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Visual Arts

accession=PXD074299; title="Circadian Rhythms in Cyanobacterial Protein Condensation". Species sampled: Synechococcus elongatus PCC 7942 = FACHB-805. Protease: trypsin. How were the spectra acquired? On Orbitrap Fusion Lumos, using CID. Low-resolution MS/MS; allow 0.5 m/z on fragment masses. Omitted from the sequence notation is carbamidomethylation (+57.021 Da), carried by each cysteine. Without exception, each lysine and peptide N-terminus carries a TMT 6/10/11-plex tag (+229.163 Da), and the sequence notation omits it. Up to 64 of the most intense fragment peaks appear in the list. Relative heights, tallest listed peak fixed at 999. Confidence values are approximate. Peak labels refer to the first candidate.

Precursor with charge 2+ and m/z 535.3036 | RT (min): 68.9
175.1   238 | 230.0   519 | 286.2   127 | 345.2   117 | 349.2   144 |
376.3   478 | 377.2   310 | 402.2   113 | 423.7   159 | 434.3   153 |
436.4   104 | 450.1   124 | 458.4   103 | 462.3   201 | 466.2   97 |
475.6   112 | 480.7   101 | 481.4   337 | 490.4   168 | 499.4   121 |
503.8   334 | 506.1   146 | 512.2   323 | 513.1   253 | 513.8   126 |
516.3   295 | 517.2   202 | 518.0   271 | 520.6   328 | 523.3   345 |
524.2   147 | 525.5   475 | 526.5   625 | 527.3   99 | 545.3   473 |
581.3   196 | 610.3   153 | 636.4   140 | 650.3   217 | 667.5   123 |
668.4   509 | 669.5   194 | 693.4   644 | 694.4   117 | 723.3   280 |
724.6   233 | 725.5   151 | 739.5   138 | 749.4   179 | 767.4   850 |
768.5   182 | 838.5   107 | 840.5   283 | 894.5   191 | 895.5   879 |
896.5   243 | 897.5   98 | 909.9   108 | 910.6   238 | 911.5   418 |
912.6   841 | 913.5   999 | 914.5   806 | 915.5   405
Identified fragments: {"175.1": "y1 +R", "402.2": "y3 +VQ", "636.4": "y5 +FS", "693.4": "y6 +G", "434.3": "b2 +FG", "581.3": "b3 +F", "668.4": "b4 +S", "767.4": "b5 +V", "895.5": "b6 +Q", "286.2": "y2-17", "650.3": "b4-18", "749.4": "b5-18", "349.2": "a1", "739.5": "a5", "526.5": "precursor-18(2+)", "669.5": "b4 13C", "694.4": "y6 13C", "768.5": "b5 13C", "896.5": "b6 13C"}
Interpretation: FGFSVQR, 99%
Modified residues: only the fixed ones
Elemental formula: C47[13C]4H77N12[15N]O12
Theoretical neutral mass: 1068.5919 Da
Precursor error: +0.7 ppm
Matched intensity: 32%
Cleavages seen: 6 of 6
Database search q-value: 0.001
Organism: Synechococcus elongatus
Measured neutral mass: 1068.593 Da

Painting has a solid history in this bold new country. Traditional European foundations were laid for the creative powerhouse that was to come with the establishment of the San Alejandro Fine Arts Academy in 1818. By 1920s, a truly Cuban form of art had found its own avant-garde expression. Víctor Manuel’s La Gitana Tropical (1929), displayed today in the Museo Nacional de Bellas Artes in Havana, is considered to be one of the defining pieces of Cuban modern art. The Vanguardia movement (1927-1950) transfused modernism with a distinctly Cuban perspective reflecting Afro-Caribbean themes in the colours and people of the island. Wilfredo Lam (1902-1982) continues to be Cuba’s best known master from this period. Print making and the graphic arts originally developed to support the tobacco and sugar industries. In the 1960s graphic art came into its own, reflecting the ideals and aspirations of the Revolution. Examples of this art form can be seen today in posters and murals across the island. Photography too was important to the early years of the Revolution. In particular Alberto Korda’s (born Alberto Díaz Gutiérre, 1928-2001) iconic images of Fidel Casto and Che Guevara visually defined the Revolution. Guerrillero Heroico, Korda’s 1960s image of Che, has been reproduced perhaps more than any other photo in the world. Contemporary Cuban art is flourishing, and can be found in galleries all across the country. Not to be missed: Museo Nacional Palacio de Bellas Artes, Centro de Desarrollo de Artes Visuales and the Wilfredo Lam Centre in Havana.